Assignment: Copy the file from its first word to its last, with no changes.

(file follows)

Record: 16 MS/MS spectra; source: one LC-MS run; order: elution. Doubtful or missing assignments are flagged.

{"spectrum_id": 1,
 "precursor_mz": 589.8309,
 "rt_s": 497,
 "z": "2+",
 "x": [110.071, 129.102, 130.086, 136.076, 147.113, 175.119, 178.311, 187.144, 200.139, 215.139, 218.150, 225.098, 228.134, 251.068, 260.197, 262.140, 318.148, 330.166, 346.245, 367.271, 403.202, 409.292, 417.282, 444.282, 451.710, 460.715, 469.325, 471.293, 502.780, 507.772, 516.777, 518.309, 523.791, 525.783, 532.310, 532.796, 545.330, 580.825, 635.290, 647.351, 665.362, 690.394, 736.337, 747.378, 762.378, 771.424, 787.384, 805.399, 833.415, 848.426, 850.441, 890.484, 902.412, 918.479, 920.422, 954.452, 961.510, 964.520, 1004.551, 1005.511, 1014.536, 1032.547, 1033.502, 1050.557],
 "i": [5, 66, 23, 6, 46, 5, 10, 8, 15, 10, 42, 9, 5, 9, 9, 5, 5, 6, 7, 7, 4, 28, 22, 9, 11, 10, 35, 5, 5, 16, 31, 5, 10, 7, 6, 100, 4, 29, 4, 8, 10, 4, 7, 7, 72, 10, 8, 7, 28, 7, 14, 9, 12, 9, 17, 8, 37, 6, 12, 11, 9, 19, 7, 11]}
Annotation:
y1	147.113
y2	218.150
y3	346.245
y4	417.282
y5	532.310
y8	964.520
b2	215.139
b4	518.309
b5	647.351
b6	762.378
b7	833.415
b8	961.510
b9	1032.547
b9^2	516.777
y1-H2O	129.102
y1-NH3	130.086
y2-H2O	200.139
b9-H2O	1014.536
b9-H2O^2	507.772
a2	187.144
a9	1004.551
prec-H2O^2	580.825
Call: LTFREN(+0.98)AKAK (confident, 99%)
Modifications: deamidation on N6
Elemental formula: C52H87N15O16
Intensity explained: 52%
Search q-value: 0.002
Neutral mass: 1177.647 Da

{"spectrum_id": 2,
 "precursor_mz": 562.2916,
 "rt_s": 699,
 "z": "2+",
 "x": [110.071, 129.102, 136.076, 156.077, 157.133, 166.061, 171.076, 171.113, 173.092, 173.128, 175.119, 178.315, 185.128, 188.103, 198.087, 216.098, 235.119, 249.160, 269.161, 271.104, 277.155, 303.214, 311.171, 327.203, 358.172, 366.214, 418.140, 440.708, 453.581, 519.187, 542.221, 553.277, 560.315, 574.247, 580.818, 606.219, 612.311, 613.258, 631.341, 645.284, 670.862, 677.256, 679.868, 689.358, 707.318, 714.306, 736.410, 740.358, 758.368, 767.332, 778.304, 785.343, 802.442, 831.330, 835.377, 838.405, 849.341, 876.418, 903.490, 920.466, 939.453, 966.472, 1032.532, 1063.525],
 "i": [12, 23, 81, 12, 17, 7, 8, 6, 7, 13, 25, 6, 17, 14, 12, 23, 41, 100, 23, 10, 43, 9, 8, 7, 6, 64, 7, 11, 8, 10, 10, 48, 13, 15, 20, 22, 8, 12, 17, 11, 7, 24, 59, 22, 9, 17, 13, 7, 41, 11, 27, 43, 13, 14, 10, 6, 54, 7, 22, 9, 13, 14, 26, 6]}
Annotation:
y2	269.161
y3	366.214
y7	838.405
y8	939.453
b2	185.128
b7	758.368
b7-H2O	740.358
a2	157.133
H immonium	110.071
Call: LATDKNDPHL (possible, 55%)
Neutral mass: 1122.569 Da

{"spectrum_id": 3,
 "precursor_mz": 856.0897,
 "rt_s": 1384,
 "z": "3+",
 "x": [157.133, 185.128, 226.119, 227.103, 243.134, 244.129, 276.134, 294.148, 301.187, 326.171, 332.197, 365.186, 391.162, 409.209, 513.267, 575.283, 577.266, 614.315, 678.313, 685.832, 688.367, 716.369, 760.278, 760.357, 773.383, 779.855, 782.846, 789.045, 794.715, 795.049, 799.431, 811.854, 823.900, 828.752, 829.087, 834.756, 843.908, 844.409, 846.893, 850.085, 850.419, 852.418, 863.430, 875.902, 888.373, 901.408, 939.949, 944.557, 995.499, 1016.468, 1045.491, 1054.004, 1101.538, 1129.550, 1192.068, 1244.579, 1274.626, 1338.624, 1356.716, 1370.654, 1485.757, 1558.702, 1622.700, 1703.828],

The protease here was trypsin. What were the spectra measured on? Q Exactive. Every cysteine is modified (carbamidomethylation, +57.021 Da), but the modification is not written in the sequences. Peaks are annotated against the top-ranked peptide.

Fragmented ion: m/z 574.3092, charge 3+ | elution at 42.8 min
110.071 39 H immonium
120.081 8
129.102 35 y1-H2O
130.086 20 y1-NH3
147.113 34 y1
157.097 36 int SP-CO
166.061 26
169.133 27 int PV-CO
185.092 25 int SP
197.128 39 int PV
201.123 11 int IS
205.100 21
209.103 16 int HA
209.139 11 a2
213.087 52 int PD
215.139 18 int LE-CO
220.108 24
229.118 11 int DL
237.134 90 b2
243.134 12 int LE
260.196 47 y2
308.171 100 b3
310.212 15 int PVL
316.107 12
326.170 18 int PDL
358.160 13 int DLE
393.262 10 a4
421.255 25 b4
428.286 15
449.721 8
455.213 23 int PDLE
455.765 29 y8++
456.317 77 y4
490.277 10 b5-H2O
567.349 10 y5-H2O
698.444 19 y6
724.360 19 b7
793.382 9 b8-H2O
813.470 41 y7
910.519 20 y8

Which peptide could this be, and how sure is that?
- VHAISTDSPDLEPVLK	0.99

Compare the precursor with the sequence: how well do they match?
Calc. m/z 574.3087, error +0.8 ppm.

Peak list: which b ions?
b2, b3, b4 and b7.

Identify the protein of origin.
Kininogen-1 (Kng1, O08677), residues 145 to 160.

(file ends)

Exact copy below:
Record: 16 MS/MS spectra; source: one LC-MS run; order: elution. Doubtful or missing assignments are flagged.

{"spectrum_id": 1,
 "precursor_mz": 589.8309,
 "rt_s": 497,
 "z": "2+",
 "x": [110.071, 129.102, 130.086, 136.076, 147.113, 175.119, 178.311, 187.144, 200.139, 215.139, 218.150, 225.098, 228.134, 251.068, 260.197, 262.140, 318.148, 330.166, 346.245, 367.271, 403.202, 409.292, 417.282, 444.282, 451.710, 460.715, 469.325, 471.293, 502.780, 507.772, 516.777, 518.309, 523.791, 525.783, 532.310, 532.796, 545.330, 580.825, 635.290, 647.351, 665.362, 690.394, 736.337, 747.378, 762.378, 771.424, 787.384, 805.399, 833.415, 848.426, 850.441, 890.484, 902.412, 918.479, 920.422, 954.452, 961.510, 964.520, 1004.551, 1005.511, 1014.536, 1032.547, 1033.502, 1050.557],
 "i": [5, 66, 23, 6, 46, 5, 10, 8, 15, 10, 42, 9, 5, 9, 9, 5, 5, 6, 7, 7, 4, 28, 22, 9, 11, 10, 35, 5, 5, 16, 31, 5, 10, 7, 6, 100, 4, 29, 4, 8, 10, 4, 7, 7, 72, 10, 8, 7, 28, 7, 14, 9, 12, 9, 17, 8, 37, 6, 12, 11, 9, 19, 7, 11]}
Annotation:
y1	147.113
y2	218.150
y3	346.245
y4	417.282
y5	532.310
y8	964.520
b2	215.139
b4	518.309
b5	647.351
b6	762.378
b7	833.415
b8	961.510
b9	1032.547
b9^2	516.777
y1-H2O	129.102
y1-NH3	130.086
y2-H2O	200.139
b9-H2O	1014.536
b9-H2O^2	507.772
a2	187.144
a9	1004.551
prec-H2O^2	580.825
Call: LTFREN(+0.98)AKAK (confident, 99%)
Modifications: deamidation on N6
Elemental formula: C52H87N15O16
Intensity explained: 52%
Search q-value: 0.002
Neutral mass: 1177.647 Da

{"spectrum_id": 2,
 "precursor_mz": 562.2916,
 "rt_s": 699,
 "z": "2+",
 "x": [110.071, 129.102, 136.076, 156.077, 157.133, 166.061, 171.076, 171.113, 173.092, 173.128, 175.119, 178.315, 185.128, 188.103, 198.087, 216.098, 235.119, 249.160, 269.161, 271.104, 277.155, 303.214, 311.171, 327.203, 358.172, 366.214, 418.140, 440.708, 453.581, 519.187, 542.221, 553.277, 560.315, 574.247, 580.818, 606.219, 612.311, 613.258, 631.341, 645.284, 670.862, 677.256, 679.868, 689.358, 707.318, 714.306, 736.410, 740.358, 758.368, 767.332, 778.304, 785.343, 802.442, 831.330, 835.377, 838.405, 849.341, 876.418, 903.490, 920.466, 939.453, 966.472, 1032.532, 1063.525],
 "i": [12, 23, 81, 12, 17, 7, 8, 6, 7, 13, 25, 6, 17, 14, 12, 23, 41, 100, 23, 10, 43, 9, 8, 7, 6, 64, 7, 11, 8, 10, 10, 48, 13, 15, 20, 22, 8, 12, 17, 11, 7, 24, 59, 22, 9, 17, 13, 7, 41, 11, 27, 43, 13, 14, 10, 6, 54, 7, 22, 9, 13, 14, 26, 6]}
Annotation:
y2	269.161
y3	366.214
y7	838.405
y8	939.453
b2	185.128
b7	758.368
b7-H2O	740.358
a2	157.133
H immonium	110.071
Call: LATDKNDPHL (possible, 55%)
Neutral mass: 1122.569 Da

{"spectrum_id": 3,
 "precursor_mz": 856.0897,
 "rt_s": 1384,
 "z": "3+",
 "x": [157.133, 185.128, 226.119, 227.103, 243.134, 244.129, 276.134, 294.148, 301.187, 326.171, 332.197, 365.186, 391.162, 409.209, 513.267, 575.283, 577.266, 614.315, 678.313, 685.832, 688.367, 716.369, 760.278, 760.357, 773.383, 779.855, 782.846, 789.045, 794.715, 795.049, 799.431, 811.854, 823.900, 828.752, 829.087, 834.756, 843.908, 844.409, 846.893, 850.085, 850.419, 852.418, 863.430, 875.902, 888.373, 901.408, 939.949, 944.557, 995.499, 1016.468, 1045.491, 1054.004, 1101.538, 1129.550, 1192.068, 1244.579, 1274.626, 1338.624, 1356.716, 1370.654, 1485.757, 1558.702, 1622.700, 1703.828],

The protease here was trypsin. What were the spectra measured on? Q Exactive. Every cysteine is modified (carbamidomethylation, +57.021 Da), but the modification is not written in the sequences. Peaks are annotated against the top-ranked peptide.

Fragmented ion: m/z 574.3092, charge 3+ | elution at 42.8 min
110.071 39 H immonium
120.081 8
129.102 35 y1-H2O
130.086 20 y1-NH3
147.113 34 y1
157.097 36 int SP-CO
166.061 26
169.133 27 int PV-CO
185.092 25 int SP
197.128 39 int PV
201.123 11 int IS
205.100 21
209.103 16 int HA
209.139 11 a2
213.087 52 int PD
215.139 18 int LE-CO
220.108 24
229.118 11 int DL
237.134 90 b2
243.134 12 int LE
260.196 47 y2
308.171 100 b3
310.212 15 int PVL
316.107 12
326.170 18 int PDL
358.160 13 int DLE
393.262 10 a4
421.255 25 b4
428.286 15
449.721 8
455.213 23 int PDLE
455.765 29 y8++
456.317 77 y4
490.277 10 b5-H2O
567.349 10 y5-H2O
698.444 19 y6
724.360 19 b7
793.382 9 b8-H2O
813.470 41 y7
910.519 20 y8

Which peptide could this be, and how sure is that?
- VHAISTDSPDLEPVLK	0.99

Compare the precursor with the sequence: how well do they match?
Calc. m/z 574.3087, error +0.8 ppm.

Peak list: which b ions?
b2, b3, b4 and b7.

Identify the protein of origin.
Kininogen-1 (Kng1, O08677), residues 145 to 160.